Factors predicting recommendations for civil commitment of sexually violent predators under Florida's Jimmy Ryce Act
This study investigated the factors considered by forensic examiners when evaluating sexually violent predators (SVP) for civil commitment under Florida's “Jimmy Ryce Act.” The project was funded by a pre-doctoral research grant awarded by the Association for the Treatment of Sexual Abusers (ATSA). This study proposed two specific research questions. First, what is the direct relationship between actuarial risk assessment scores and recommendations for sex offender civil commitment? Second, which other variables are likely to influence SVP commitment decisions, and to what degree? The purpose of the study was to determine if risk assessment practices are evidence-based, and whether offenders selected for commitment meet statutory criteria. The purposive sample of 450 SVPs was drawn from the population of sex offenders evaluated for civil commitment in Florida between July 1, 2000 and June 30, 2001. Data were extracted from SVP evaluations provided by the Florida Department of Children and Families. Using multivariate logistic regression, this correlational research design examined the relationship between the dependent variable, commitment decision, and several sets of independent variables. The independent variables were derived from a review of the literature, and were grouped conceptually according to their degree of correlation with sex offense recidivism. Independent variables included diagnoses, actuarial risk assessment scores, empirically validated static and dynamic risk factors, consensus based risk factors, evaluator characteristics, and demographics. This study investigated the degree to which the identified variables predicted civil commitment decisions. Logistic regression results revealed that the statistically significant predictors of recommendations for sex offender civil commitment were actuarial risk assessment scores, diagnoses of Pedophilia and Paraphilia NOS, psychopathy, younger age of victim, and non-minority race. Discriminant function analysis confirmed that these variables correctly predicted commitment decisions in 90% of cases. It appears that civil commitment evaluators in Florida used empirically-based assessment procedures, and did not make decisions that were heavily influenced by extraneous factors. SVPs recommended for commitment consistently met the criteria set forth by the U.S. Supreme Court in Hendricks v. Kansas (1997): they suffered from a mental abnormality predisposing them to sexual violence, and risk assessment determined that they were likely to reoffend.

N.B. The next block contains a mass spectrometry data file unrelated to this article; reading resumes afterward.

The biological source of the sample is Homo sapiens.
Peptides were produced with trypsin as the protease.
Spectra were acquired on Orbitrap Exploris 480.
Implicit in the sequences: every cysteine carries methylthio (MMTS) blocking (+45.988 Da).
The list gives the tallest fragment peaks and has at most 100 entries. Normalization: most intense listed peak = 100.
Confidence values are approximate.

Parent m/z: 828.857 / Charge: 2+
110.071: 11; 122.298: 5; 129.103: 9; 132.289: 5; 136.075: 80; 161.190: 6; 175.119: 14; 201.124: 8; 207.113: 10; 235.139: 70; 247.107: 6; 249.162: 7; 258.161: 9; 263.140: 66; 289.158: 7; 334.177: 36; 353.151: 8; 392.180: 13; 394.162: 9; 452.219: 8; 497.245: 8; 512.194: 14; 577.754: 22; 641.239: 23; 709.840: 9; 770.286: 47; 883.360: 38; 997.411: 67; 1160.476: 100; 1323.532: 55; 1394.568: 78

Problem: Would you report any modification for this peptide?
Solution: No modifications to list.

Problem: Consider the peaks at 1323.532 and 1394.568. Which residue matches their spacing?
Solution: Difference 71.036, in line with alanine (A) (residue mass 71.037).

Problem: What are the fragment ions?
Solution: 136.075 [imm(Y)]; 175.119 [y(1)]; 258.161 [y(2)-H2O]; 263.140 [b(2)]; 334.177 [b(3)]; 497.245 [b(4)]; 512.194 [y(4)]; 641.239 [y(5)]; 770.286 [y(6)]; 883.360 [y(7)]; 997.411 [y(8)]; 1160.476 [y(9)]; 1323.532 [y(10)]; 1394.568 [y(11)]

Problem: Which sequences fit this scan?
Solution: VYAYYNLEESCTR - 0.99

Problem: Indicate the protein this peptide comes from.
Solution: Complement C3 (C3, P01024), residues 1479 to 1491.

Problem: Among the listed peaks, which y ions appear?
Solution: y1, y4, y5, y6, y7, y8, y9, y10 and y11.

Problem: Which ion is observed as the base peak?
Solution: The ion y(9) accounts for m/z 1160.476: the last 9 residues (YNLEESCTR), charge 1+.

Levenson, Jill S, "Factors predicting recommendations for civil commitment of sexually violent predators under Florida's Jimmy Ryce Act" (2003). ProQuest ETD Collection for FIU. AAI3085817.